Thursday, May 21, 2020

Some of My Favorite Dining Experiences from My Travels Around the USA




As we all have been sheltering in place, except for those essential workers (Bravo to them, by the way!) and travel has been non-existent, I though I would highlight some of my favorite meals and dining experiences - and believe me it was hard to choose - here in the good old USA. I hope you enjoy this list - in no particular order - and that you will highlight some of your favorite meals in the comments.


Bouchon, Asheville, North Carolina
I'd been wanting to visit Bouchon for quite some time. Started by Michel Baudouin, a native of Lyon, France, Bouchon's tag line is French Comfort Food. The restaurant is Farm-to-Table and is America's first Green Dining Destination. I dined there for my birthday last year and Bouchon did not disappoint. The menu includes escargot, steak au poivre, and Poulet a La Provencal. I'd eat here again in a heartbeat.



The Obstinate Daughter, Charleston, South Carolina
The Obstinate Daughter is located in Sullivans Island, just outside of Charleston. It's a "Southern restaurant influenced by French, Italian and Spanish cuisine with a wood fired oven, plancha and island kitchen range." Also, a certified Green restaurant, it is Jaques Larson's take on a beachside trattoria - and I just love it's beachy vibe. We were here for brunch and though I wanted to try the famous Cinnamon Bun - it's as big as your head - I had to go for their wood fired pizza. Oh, and try the yellow Bloody Mary.


The Urban Farmer, Ogalalla, Nebraska
I'll be honest and say that there aren't many dining choices in the small town of Ogalalla. On our visit to Lake MacConaughey  we rented a boat and ate lunch out of our cooler but we needed to find somewhere to eat dinner. The Urban Farmer was close to our hotel so we happened upon it - and I liked it so much that we went again the next night. It has cute farm decor and delicious food. The Urban Farmer is a place I would return to, maybe even two nights in a row again.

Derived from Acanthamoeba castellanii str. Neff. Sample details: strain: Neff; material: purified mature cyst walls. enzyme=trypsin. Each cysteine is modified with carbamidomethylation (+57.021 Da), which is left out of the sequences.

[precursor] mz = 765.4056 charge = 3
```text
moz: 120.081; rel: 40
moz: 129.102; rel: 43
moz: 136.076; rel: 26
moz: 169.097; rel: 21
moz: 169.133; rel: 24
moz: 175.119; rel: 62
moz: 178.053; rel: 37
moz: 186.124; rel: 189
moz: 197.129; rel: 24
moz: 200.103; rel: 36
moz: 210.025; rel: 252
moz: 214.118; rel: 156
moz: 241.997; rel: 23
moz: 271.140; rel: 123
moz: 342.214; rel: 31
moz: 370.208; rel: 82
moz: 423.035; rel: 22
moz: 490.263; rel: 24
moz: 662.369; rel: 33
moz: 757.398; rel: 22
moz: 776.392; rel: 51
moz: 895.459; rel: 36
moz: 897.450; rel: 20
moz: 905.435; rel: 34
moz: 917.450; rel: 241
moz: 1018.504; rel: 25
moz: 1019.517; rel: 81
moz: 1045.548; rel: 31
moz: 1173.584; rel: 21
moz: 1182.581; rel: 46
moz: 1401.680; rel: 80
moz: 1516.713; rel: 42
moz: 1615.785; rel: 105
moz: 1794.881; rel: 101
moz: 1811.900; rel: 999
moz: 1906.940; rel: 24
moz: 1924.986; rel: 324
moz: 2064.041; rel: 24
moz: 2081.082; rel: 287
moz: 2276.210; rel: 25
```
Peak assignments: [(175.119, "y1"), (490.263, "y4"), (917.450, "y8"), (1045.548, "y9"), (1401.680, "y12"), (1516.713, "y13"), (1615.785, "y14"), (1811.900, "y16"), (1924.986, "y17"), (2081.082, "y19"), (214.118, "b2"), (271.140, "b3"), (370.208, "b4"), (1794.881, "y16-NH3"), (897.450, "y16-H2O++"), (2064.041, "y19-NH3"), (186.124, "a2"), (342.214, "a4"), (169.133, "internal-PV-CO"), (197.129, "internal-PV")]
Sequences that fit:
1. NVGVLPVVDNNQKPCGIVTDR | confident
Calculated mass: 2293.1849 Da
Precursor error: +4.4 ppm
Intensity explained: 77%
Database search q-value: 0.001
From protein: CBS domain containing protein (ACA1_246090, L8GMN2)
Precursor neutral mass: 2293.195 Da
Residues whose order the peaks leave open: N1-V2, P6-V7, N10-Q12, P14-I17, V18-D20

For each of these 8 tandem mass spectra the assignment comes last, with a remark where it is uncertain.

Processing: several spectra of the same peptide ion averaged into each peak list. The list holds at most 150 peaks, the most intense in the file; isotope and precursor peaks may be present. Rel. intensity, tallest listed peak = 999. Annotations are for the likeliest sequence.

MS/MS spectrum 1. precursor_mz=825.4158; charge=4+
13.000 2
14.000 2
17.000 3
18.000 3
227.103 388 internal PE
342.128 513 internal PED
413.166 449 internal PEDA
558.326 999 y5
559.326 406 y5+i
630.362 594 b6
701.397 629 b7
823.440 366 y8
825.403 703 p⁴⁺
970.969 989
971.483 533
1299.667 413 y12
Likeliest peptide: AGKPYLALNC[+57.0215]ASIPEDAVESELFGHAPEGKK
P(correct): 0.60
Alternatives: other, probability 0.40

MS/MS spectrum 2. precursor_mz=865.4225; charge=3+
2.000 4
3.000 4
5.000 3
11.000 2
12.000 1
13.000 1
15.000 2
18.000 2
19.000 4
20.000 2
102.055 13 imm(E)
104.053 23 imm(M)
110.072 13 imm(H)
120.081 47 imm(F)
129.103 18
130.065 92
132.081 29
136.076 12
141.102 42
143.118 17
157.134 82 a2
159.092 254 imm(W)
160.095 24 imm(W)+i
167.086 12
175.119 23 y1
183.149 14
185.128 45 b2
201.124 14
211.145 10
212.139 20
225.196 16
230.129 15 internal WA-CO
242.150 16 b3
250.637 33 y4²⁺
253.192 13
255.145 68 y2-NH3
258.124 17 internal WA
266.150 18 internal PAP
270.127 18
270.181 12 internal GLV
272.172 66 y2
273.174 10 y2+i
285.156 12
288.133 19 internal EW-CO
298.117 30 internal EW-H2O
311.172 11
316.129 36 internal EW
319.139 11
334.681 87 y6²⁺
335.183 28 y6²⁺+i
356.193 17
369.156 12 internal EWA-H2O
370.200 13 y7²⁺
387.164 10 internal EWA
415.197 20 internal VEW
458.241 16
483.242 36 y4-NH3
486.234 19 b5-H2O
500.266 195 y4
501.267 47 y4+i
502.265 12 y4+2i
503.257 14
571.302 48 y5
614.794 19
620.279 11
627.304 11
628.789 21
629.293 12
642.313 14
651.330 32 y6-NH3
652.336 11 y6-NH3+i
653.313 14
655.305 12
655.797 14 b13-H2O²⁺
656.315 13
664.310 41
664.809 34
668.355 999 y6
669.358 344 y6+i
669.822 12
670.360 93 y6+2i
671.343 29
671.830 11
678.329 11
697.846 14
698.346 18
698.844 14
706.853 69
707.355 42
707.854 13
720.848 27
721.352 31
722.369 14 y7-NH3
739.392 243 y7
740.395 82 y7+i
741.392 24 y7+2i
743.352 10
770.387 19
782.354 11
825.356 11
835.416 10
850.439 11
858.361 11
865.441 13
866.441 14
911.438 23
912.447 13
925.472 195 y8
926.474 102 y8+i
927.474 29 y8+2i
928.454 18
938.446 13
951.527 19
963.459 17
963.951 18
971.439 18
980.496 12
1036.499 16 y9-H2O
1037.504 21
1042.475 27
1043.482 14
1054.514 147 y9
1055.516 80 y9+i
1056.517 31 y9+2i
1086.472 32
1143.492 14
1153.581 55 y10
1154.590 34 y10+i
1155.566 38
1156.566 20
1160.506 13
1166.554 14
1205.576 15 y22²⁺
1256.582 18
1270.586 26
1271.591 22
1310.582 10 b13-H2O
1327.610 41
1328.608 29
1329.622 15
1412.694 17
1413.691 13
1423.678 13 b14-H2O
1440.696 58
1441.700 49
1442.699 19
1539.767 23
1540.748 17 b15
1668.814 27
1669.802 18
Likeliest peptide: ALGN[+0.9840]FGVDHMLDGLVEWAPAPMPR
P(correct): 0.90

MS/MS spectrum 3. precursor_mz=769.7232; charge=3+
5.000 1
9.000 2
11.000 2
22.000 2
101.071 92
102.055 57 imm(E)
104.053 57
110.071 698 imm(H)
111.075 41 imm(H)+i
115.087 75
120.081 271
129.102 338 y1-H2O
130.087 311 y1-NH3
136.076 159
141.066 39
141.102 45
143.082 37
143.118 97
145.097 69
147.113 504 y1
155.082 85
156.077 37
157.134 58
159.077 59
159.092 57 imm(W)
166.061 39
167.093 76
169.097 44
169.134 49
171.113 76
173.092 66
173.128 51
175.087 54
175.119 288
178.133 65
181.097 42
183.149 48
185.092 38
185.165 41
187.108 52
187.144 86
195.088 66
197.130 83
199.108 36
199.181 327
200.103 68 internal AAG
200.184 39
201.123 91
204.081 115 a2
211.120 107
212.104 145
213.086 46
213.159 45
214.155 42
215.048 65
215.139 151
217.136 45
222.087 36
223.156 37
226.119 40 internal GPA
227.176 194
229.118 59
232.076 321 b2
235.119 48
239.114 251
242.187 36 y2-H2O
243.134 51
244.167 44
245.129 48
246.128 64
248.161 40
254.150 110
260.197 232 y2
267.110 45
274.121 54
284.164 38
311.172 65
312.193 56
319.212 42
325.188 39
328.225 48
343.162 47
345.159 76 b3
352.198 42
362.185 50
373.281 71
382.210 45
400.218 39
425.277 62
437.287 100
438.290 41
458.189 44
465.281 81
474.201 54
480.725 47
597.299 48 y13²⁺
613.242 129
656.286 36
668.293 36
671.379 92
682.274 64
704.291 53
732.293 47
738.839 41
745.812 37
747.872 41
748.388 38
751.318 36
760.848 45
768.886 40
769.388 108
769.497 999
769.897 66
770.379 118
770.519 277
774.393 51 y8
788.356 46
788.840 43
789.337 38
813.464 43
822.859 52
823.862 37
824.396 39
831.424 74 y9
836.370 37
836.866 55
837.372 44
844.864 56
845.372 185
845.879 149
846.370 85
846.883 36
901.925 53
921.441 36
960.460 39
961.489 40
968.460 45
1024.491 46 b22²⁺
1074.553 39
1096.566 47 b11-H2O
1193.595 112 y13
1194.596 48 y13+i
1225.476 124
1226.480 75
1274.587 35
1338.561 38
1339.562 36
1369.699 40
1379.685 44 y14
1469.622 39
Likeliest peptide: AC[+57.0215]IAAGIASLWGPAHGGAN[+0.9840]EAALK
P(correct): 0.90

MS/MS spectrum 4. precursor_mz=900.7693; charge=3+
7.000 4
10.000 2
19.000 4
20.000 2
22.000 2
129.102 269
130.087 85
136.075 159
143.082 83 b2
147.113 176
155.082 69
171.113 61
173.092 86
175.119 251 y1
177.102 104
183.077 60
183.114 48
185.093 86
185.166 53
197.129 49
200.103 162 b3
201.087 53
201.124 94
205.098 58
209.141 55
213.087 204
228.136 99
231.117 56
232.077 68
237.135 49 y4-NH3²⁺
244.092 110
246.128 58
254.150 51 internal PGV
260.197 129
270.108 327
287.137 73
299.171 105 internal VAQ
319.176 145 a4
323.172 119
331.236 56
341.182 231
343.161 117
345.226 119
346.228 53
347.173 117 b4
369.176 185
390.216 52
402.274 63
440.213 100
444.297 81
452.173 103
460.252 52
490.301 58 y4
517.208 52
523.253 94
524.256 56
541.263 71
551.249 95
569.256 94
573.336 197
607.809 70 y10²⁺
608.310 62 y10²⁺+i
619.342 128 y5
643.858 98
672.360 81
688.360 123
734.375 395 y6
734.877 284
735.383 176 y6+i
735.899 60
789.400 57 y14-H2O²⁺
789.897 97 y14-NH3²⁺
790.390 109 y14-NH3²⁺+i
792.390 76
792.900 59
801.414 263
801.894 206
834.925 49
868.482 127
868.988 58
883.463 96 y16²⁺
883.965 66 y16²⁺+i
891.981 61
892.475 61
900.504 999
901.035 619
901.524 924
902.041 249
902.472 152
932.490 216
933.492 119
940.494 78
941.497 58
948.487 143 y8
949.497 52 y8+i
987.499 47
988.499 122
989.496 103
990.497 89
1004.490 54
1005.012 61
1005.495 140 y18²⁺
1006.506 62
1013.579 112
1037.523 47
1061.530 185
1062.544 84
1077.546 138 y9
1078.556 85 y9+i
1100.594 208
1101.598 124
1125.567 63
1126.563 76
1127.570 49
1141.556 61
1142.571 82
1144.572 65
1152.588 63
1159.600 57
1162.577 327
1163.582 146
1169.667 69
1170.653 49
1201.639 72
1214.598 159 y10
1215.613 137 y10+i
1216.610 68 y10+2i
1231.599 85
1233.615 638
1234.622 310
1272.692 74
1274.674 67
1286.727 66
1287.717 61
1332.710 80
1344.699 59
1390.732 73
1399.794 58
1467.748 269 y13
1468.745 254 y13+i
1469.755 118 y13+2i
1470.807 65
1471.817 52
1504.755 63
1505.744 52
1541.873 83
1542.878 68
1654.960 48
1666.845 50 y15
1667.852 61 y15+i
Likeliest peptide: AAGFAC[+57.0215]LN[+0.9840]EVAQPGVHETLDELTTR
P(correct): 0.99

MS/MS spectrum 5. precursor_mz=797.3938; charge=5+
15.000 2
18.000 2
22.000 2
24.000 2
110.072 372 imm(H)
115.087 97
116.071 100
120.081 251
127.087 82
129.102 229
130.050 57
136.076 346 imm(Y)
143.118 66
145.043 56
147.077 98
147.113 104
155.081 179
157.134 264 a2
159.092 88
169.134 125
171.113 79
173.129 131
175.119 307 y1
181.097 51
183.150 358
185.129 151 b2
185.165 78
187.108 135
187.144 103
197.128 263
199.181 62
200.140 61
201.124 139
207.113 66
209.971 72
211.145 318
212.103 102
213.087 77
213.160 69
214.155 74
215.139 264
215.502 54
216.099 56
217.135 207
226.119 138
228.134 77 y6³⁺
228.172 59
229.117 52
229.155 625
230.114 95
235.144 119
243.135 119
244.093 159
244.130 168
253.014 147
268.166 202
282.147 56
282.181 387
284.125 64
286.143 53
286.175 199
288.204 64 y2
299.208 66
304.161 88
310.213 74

Pancake Pantry, Gatlinburg, Tennessee
The Pancake Pantry has been serving up hotcakes in Gatlinburg since 1960 when it opened as Tennessee's first pancake house.( So, it's older than me! ) It's always busy - I've seen the line wrap around the building - so I'd never even tried to enjoy breakfast there. Imagine my surprise on my last visit to Gatlinburg when there wasn't a wait for a table at all. It's old school - paper placemat menu's, real butter, wagon wheel tables and chairs - but that doesn't seem to bother their loyal patrons. The menu highlights some 24 kinds of pancakes including Austrian Apple-Walnut cakes, Wildberry crepes and of course, the old standard, silver dollar pancakes. Mine breakfast was delicious. Just be prepared for a wait, and bring cash, that's all they accept for payment.


Hudson's Seafood House on the Docks, Hilton Head, South Carolina
For years I've had recommendations to eat at Hudson's in Hilton Head. I, however, thought that it was a fancy, hoity toity, white tablecloth kind of place.  But I was definitely wrong. I love eating outdoors and it's doubly better if it's by the water. Hudson's is located on the Port Royal Sound and all the tables have waterfront views. They use one of only two local fishing fleets to bring fresh seafood to the restaurant. They specialize in shrimp and oysters and have a great happy hour menu. So if you're in Hilton Head and want to while away a few hours then you might want to consider heading over to Hudson's. But expect crowds - it's very popular. 




Abbotts Lobster in the Rough, Noank, Connecticut
Abbotts, in tiny Noank outside of Mystic, is a waterfront lobster pound - you order at the walk up window and wait for your number to be called, grab a picnic table and enjoy your meal watching the boats go up and down the Mystic River. It's just delightful. Mr. UR says there's not enough lobster in his life so we dined here not once, but twice. Just be aware that it opens in April and closes in October so time your visit for the season.


Red Rooster, New York, New York
Celebrity Chef Marcus Samuellson co-created, along with Andrew Chapman, Red Rooster in the heart of Harlem. It was named after the Harlem speakeasy where jazz greats played and it features live music or dj's every day of the week. Known for "celebrating the roots of American cuisine", some of their signature dishes are Chicken & Waffle, Marcus' cornbread and Shrimp & Grits. We went for a delicious brunch that includes some of those favorites along with my favorite, an OMG biscuit. It was a really fun visit filled with good food, good company and even good music. Be sure to stop by Miss Faye's booth at the front of the restaurant- my daughter and sister-in-law both made purchases from her completely recycled fashion creations.


John's Pizzeria, New York, New York